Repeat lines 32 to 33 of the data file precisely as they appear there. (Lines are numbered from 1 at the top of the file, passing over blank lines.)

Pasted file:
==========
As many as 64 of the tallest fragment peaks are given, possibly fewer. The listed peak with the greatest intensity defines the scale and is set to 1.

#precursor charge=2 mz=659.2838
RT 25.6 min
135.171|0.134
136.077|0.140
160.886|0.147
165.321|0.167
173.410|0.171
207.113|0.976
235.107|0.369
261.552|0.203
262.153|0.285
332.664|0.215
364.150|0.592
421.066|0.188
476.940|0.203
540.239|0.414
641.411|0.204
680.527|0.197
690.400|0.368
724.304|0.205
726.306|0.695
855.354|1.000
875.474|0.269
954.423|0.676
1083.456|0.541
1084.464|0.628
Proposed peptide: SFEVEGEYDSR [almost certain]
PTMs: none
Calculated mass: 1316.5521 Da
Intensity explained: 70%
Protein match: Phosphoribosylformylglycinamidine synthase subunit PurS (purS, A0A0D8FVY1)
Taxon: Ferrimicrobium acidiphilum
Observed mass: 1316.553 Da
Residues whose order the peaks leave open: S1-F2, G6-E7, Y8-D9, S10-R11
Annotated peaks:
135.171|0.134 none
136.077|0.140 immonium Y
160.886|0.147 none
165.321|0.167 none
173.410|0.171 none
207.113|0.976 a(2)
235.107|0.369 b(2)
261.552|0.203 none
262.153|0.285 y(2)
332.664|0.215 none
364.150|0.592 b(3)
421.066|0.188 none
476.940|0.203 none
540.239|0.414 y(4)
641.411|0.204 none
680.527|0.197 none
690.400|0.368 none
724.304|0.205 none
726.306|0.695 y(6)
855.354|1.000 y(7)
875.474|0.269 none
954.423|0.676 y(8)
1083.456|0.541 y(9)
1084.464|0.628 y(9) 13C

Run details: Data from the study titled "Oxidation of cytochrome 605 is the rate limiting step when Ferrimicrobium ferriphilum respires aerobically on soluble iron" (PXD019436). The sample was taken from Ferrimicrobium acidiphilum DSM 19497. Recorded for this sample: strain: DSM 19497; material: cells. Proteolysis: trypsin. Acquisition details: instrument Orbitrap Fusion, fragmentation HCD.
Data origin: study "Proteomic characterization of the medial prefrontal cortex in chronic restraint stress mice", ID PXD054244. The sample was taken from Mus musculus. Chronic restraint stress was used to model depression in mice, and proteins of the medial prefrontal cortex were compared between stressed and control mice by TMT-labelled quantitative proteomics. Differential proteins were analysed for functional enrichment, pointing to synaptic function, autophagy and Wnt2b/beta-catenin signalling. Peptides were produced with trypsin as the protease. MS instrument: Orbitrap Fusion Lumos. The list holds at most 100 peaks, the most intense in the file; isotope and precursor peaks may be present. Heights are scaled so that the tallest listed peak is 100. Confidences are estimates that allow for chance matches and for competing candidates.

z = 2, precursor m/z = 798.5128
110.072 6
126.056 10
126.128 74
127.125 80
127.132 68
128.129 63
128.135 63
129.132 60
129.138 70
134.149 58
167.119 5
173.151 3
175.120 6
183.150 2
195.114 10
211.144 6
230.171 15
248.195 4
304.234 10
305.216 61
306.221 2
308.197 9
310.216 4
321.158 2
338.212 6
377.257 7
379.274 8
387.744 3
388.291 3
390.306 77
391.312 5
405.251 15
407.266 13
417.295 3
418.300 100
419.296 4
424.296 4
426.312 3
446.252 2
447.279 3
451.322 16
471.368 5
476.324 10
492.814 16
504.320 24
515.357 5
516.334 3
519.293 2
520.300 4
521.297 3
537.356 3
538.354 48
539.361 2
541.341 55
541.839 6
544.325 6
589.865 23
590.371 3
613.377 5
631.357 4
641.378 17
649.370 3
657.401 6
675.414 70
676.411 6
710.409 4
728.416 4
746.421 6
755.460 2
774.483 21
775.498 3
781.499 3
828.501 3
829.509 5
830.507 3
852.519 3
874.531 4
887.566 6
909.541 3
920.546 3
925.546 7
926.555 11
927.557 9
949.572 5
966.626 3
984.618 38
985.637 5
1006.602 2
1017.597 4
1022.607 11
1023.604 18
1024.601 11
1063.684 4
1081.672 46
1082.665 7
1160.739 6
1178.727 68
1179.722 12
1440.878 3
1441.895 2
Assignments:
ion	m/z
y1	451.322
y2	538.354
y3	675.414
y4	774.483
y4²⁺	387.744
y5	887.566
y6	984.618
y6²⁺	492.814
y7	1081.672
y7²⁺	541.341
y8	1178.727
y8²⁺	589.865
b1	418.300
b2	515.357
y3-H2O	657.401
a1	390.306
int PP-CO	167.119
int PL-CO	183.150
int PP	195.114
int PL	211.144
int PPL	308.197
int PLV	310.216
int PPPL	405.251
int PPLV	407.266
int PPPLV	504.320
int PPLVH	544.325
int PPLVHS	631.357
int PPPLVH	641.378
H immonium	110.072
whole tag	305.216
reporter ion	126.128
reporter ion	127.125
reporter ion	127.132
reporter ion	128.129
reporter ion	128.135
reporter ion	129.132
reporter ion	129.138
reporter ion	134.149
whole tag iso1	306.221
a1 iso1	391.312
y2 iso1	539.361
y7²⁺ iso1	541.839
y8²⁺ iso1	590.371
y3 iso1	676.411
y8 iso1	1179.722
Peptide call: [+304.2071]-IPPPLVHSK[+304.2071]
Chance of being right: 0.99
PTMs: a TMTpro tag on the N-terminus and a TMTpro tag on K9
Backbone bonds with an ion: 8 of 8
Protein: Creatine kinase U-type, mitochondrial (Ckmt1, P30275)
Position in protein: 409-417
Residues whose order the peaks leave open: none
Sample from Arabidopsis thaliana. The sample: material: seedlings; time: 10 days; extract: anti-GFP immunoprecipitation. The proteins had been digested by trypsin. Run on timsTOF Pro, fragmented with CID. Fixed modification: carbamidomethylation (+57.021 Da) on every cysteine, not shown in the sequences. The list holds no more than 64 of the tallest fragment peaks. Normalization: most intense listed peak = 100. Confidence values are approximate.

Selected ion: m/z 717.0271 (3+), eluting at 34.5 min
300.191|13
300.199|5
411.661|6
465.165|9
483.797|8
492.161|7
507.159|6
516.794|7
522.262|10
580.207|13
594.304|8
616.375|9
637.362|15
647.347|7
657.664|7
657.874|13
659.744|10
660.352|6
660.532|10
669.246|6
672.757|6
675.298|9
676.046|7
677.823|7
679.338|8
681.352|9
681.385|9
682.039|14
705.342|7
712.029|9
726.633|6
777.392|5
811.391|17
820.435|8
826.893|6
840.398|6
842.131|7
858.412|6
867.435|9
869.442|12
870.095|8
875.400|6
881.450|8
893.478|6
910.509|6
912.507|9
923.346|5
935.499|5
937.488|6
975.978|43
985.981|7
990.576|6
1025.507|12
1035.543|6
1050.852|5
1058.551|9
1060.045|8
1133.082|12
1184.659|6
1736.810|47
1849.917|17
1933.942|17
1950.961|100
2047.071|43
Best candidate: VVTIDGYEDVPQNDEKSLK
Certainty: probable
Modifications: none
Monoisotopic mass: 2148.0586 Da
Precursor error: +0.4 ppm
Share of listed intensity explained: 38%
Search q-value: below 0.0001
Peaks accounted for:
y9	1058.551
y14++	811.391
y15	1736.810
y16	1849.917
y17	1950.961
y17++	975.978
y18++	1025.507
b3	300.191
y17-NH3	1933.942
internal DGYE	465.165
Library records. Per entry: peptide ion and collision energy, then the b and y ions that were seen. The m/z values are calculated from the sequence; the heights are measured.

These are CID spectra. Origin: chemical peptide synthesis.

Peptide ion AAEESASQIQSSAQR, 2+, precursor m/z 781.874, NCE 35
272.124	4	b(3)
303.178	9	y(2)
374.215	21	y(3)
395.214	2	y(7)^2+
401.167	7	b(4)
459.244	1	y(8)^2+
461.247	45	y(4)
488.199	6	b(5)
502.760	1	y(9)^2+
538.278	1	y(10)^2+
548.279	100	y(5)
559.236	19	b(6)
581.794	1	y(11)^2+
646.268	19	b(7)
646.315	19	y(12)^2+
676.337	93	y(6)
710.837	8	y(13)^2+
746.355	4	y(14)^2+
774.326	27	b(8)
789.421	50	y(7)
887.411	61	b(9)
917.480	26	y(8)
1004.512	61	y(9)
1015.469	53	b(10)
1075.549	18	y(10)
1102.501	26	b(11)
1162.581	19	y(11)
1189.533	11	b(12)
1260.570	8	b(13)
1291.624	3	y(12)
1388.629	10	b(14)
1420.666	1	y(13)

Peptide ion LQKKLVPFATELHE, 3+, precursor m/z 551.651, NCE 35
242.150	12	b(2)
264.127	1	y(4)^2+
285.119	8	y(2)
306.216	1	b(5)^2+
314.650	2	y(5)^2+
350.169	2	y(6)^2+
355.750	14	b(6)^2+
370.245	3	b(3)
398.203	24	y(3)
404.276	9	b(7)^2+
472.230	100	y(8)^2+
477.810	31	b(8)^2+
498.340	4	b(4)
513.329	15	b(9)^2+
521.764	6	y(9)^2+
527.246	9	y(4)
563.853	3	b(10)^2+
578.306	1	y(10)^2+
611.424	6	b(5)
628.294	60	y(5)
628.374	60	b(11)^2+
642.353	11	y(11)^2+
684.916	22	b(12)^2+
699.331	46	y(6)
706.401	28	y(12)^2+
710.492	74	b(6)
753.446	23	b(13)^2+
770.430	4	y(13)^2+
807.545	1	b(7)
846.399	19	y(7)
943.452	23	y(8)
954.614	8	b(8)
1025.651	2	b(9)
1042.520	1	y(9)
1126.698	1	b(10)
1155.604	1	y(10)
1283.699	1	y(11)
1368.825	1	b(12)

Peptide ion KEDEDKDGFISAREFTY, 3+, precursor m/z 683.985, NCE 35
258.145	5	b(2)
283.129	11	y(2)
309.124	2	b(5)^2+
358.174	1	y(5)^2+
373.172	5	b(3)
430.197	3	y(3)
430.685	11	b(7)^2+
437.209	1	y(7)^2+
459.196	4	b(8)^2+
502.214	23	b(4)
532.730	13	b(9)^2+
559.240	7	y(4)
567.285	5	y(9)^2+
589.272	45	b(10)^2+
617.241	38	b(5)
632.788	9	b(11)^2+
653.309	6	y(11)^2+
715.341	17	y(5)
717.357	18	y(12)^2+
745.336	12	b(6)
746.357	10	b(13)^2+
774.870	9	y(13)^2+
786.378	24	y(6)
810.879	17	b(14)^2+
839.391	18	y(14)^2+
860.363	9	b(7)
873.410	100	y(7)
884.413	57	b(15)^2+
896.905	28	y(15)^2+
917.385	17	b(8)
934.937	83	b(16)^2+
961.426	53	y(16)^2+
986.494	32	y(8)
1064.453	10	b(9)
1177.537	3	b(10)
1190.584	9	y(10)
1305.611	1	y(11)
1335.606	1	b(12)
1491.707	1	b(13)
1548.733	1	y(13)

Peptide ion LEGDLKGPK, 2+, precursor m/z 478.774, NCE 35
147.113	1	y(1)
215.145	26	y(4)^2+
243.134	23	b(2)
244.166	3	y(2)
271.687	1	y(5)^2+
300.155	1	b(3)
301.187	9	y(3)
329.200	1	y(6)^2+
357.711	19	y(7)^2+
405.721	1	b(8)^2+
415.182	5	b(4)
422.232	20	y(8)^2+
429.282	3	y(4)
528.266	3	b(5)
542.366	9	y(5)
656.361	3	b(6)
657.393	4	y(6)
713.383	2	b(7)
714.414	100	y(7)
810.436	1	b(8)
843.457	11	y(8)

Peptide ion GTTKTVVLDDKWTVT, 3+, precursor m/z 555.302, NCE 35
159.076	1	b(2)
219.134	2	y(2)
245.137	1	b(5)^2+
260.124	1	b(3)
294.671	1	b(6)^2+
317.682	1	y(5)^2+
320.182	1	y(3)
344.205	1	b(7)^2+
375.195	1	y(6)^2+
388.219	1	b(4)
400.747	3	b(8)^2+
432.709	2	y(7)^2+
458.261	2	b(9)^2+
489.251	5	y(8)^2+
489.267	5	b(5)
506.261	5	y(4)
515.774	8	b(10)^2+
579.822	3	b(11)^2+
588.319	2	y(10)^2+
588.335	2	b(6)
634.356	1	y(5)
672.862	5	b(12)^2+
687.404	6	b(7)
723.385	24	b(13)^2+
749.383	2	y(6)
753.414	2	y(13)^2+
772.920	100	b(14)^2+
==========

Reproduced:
Protein match: Phosphoribosylformylglycinamidine synthase subunit PurS (purS, A0A0D8FVY1)
Taxon: Ferrimicrobium acidiphilum